1. We describe a generalized mainland-island metapopulation model which includes migration among the island populations. We test model predictions with quantitative data on more than 200 species of moths in two contrasting networks of small islands. The data include a direct measure of migration rate, based on trapping of moths on rocky skerries with no local populations of the vast majority of species.
2. We predicted that moths which are strong fliers but uncommon on the islands have a higher incidence on scattered islands than on islands in a group, because the latter ‘compete’ for immigrants from the mainland. In contrast, we predicted that weakly flying species with potentially large local populations on the islands occur more frequently on islands in a group due to enhanced colonization rate.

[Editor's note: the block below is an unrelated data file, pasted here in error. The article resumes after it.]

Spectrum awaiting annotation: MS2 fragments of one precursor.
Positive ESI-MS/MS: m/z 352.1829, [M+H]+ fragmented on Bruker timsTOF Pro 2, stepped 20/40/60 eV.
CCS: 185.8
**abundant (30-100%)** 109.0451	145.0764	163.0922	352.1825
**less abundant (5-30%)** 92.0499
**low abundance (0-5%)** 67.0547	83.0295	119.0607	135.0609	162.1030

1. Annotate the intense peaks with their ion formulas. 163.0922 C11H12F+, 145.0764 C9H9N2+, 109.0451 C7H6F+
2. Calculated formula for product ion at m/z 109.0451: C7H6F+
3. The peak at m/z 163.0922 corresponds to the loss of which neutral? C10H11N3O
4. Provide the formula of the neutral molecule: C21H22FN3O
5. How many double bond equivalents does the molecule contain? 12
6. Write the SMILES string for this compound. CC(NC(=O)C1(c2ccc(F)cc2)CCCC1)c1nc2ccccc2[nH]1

3. Both predicted patterns were observed. Island occupancy increased significantly with the number of individuals caught on the rocky skerries, which is our measure of migration rate from the mainland, supporting the basic assumption that the species occur on the islands in a balance between colonizations and extinctions.
4. These results demonstrate that the moth metapopulations on islands represent a mixture of Levins’s and mainland-island metapopulations, and that the mixture is different for different species in the same landscape.